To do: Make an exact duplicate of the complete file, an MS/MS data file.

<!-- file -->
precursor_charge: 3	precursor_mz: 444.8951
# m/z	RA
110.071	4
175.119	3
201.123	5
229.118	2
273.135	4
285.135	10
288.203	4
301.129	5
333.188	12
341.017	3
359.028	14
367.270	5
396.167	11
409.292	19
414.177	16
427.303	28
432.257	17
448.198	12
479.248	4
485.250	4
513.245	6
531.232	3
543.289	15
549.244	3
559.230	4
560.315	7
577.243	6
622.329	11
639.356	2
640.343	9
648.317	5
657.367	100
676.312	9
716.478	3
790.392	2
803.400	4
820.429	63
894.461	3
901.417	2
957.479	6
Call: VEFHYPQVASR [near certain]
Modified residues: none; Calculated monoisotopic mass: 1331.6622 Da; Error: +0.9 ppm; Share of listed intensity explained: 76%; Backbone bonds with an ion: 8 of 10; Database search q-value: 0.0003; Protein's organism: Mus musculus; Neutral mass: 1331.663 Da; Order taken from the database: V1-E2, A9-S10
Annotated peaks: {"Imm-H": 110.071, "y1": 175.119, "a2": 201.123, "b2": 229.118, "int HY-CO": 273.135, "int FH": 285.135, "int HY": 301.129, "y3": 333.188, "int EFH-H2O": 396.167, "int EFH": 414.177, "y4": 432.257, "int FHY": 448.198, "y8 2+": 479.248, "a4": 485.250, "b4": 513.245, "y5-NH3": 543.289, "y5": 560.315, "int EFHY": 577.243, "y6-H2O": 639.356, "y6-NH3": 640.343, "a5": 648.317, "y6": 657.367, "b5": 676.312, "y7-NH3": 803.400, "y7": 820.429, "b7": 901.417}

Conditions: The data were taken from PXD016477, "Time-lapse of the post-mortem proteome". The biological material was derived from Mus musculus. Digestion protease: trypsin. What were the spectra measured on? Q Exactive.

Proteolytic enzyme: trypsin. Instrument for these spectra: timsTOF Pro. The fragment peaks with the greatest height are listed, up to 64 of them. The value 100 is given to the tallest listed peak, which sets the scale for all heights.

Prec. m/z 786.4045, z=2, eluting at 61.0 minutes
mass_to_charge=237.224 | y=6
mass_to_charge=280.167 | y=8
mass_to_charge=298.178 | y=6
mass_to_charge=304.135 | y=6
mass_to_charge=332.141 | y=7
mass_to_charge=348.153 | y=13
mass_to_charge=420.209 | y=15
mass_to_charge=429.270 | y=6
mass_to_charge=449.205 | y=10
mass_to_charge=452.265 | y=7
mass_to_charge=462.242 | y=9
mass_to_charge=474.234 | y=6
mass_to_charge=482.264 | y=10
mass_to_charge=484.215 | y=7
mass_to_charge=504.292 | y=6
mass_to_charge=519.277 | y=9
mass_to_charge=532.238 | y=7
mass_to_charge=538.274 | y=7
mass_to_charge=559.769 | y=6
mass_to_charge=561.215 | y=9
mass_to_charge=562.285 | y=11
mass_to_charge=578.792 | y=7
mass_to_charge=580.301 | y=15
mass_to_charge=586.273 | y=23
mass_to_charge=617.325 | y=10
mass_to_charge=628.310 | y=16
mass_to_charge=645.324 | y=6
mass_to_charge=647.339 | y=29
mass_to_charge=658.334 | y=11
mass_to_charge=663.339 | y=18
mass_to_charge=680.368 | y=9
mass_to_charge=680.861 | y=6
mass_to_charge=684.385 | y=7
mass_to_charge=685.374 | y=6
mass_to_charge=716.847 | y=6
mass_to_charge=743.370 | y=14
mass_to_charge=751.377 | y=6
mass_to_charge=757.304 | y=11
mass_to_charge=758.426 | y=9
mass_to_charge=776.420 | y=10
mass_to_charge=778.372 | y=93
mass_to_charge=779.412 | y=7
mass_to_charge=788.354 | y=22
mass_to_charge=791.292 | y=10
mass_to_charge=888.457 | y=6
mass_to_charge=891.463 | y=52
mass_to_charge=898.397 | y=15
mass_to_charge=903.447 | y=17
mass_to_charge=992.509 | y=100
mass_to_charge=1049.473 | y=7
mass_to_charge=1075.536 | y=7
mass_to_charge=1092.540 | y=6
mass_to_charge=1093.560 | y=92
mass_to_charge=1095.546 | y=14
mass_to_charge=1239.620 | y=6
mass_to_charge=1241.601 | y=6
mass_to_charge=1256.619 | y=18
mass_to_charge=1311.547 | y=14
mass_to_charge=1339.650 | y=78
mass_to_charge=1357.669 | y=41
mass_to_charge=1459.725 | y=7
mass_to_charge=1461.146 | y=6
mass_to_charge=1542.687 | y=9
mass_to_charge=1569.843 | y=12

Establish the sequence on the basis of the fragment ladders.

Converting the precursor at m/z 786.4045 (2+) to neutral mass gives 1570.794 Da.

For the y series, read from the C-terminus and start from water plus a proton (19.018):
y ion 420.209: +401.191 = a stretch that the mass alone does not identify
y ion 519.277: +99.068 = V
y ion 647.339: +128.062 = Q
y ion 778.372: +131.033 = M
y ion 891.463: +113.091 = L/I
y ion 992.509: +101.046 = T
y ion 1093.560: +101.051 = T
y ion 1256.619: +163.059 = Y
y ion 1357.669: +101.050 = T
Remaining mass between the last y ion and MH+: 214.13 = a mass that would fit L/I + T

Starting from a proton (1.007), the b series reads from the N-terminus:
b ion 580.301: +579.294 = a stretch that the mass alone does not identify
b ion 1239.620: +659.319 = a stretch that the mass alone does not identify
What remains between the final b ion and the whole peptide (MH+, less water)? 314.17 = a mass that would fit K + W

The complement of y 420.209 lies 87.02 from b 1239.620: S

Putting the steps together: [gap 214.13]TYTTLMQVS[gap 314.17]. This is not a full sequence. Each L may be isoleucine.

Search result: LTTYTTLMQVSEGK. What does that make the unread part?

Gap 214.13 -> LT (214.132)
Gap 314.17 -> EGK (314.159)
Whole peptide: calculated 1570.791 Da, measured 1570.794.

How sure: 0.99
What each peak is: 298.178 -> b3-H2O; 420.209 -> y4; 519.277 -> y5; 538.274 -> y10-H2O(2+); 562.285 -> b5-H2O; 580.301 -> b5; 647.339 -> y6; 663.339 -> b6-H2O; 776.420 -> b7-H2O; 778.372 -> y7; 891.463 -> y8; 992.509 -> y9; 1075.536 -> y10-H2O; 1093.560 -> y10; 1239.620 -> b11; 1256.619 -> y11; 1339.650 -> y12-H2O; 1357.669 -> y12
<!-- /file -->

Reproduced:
precursor_charge: 3	precursor_mz: 444.8951
# m/z	RA
110.071	4
175.119	3
201.123	5
229.118	2
273.135	4
285.135	10
288.203	4
301.129	5
333.188	12
341.017	3
359.028	14
367.270	5
396.167	11
409.292	19
414.177	16
427.303	28
432.257	17
448.198	12
479.248	4
485.250	4
513.245	6
531.232	3
543.289	15
549.244	3
559.230	4
560.315	7
577.243	6
622.329	11
639.356	2
640.343	9
648.317	5
657.367	100
676.312	9
716.478	3
790.392	2
803.400	4
820.429	63
894.461	3
901.417	2
957.479	6
Call: VEFHYPQVASR [near certain]
Modified residues: none; Calculated monoisotopic mass: 1331.6622 Da; Error: +0.9 ppm; Share of listed intensity explained: 76%; Backbone bonds with an ion: 8 of 10; Database search q-value: 0.0003; Protein's organism: Mus musculus; Neutral mass: 1331.663 Da; Order taken from the database: V1-E2, A9-S10
Annotated peaks: {"Imm-H": 110.071, "y1": 175.119, "a2": 201.123, "b2": 229.118, "int HY-CO": 273.135, "int FH": 285.135, "int HY": 301.129, "y3": 333.188, "int EFH-H2O": 396.167, "int EFH": 414.177, "y4": 432.257, "int FHY": 448.198, "y8 2+": 479.248, "a4": 485.250, "b4": 513.245, "y5-NH3": 543.289, "y5": 560.315, "int EFHY": 577.243, "y6-H2O": 639.356, "y6-NH3": 640.343, "a5": 648.317, "y6": 657.367, "b5": 676.312, "y7-NH3": 803.400, "y7": 820.429, "b7": 901.417}

Conditions: The data were taken from PXD016477, "Time-lapse of the post-mortem proteome". The biological material was derived from Mus musculus. Digestion protease: trypsin. What were the spectra measured on? Q Exactive.

Proteolytic enzyme: trypsin. Instrument for these spectra: timsTOF Pro. The fragment peaks with the greatest height are listed, up to 64 of them. The value 100 is given to the tallest listed peak, which sets the scale for all heights.

Prec. m/z 786.4045, z=2, eluting at 61.0 minutes
mass_to_charge=237.224 | y=6
mass_to_charge=280.167 | y=8
mass_to_charge=298.178 | y=6
mass_to_charge=304.135 | y=6
mass_to_charge=332.141 | y=7
mass_to_charge=348.153 | y=13
mass_to_charge=420.209 | y=15
mass_to_charge=429.270 | y=6
mass_to_charge=449.205 | y=10
mass_to_charge=452.265 | y=7
mass_to_charge=462.242 | y=9
mass_to_charge=474.234 | y=6
mass_to_charge=482.264 | y=10
mass_to_charge=484.215 | y=7
mass_to_charge=504.292 | y=6
mass_to_charge=519.277 | y=9
mass_to_charge=532.238 | y=7
mass_to_charge=538.274 | y=7
mass_to_charge=559.769 | y=6
mass_to_charge=561.215 | y=9
mass_to_charge=562.285 | y=11
mass_to_charge=578.792 | y=7
mass_to_charge=580.301 | y=15
mass_to_charge=586.273 | y=23
mass_to_charge=617.325 | y=10
mass_to_charge=628.310 | y=16
mass_to_charge=645.324 | y=6
mass_to_charge=647.339 | y=29
mass_to_charge=658.334 | y=11
mass_to_charge=663.339 | y=18
mass_to_charge=680.368 | y=9
mass_to_charge=680.861 | y=6
mass_to_charge=684.385 | y=7
mass_to_charge=685.374 | y=6
mass_to_charge=716.847 | y=6
mass_to_charge=743.370 | y=14
mass_to_charge=751.377 | y=6
mass_to_charge=757.304 | y=11
mass_to_charge=758.426 | y=9
mass_to_charge=776.420 | y=10
mass_to_charge=778.372 | y=93
mass_to_charge=779.412 | y=7
mass_to_charge=788.354 | y=22
mass_to_charge=791.292 | y=10
mass_to_charge=888.457 | y=6
mass_to_charge=891.463 | y=52
mass_to_charge=898.397 | y=15
mass_to_charge=903.447 | y=17
mass_to_charge=992.509 | y=100
mass_to_charge=1049.473 | y=7
mass_to_charge=1075.536 | y=7
mass_to_charge=1092.540 | y=6
mass_to_charge=1093.560 | y=92
mass_to_charge=1095.546 | y=14
mass_to_charge=1239.620 | y=6
mass_to_charge=1241.601 | y=6
mass_to_charge=1256.619 | y=18
mass_to_charge=1311.547 | y=14
mass_to_charge=1339.650 | y=78
mass_to_charge=1357.669 | y=41
mass_to_charge=1459.725 | y=7
mass_to_charge=1461.146 | y=6
mass_to_charge=1542.687 | y=9
mass_to_charge=1569.843 | y=12

Establish the sequence on the basis of the fragment ladders.

Converting the precursor at m/z 786.4045 (2+) to neutral mass gives 1570.794 Da.

For the y series, read from the C-terminus and start from water plus a proton (19.018):
y ion 420.209: +401.191 = a stretch that the mass alone does not identify
y ion 519.277: +99.068 = V
y ion 647.339: +128.062 = Q
y ion 778.372: +131.033 = M
y ion 891.463: +113.091 = L/I
y ion 992.509: +101.046 = T
y ion 1093.560: +101.051 = T
y ion 1256.619: +163.059 = Y
y ion 1357.669: +101.050 = T
Remaining mass between the last y ion and MH+: 214.13 = a mass that would fit L/I + T

Starting from a proton (1.007), the b series reads from the N-terminus:
b ion 580.301: +579.294 = a stretch that the mass alone does not identify
b ion 1239.620: +659.319 = a stretch that the mass alone does not identify
What remains between the final b ion and the whole peptide (MH+, less water)? 314.17 = a mass that would fit K + W

The complement of y 420.209 lies 87.02 from b 1239.620: S

Putting the steps together: [gap 214.13]TYTTLMQVS[gap 314.17]. This is not a full sequence. Each L may be isoleucine.

Search result: LTTYTTLMQVSEGK. What does that make the unread part?

Gap 214.13 -> LT (214.132)
Gap 314.17 -> EGK (314.159)
Whole peptide: calculated 1570.791 Da, measured 1570.794.

How sure: 0.99
What each peak is: 298.178 -> b3-H2O; 420.209 -> y4; 519.277 -> y5; 538.274 -> y10-H2O(2+); 562.285 -> b5-H2O; 580.301 -> b5; 647.339 -> y6; 663.339 -> b6-H2O; 776.420 -> b7-H2O; 778.372 -> y7; 891.463 -> y8; 992.509 -> y9; 1075.536 -> y10-H2O; 1093.560 -> y10; 1239.620 -> b11; 1256.619 -> y11; 1339.650 -> y12-H2O; 1357.669 -> y12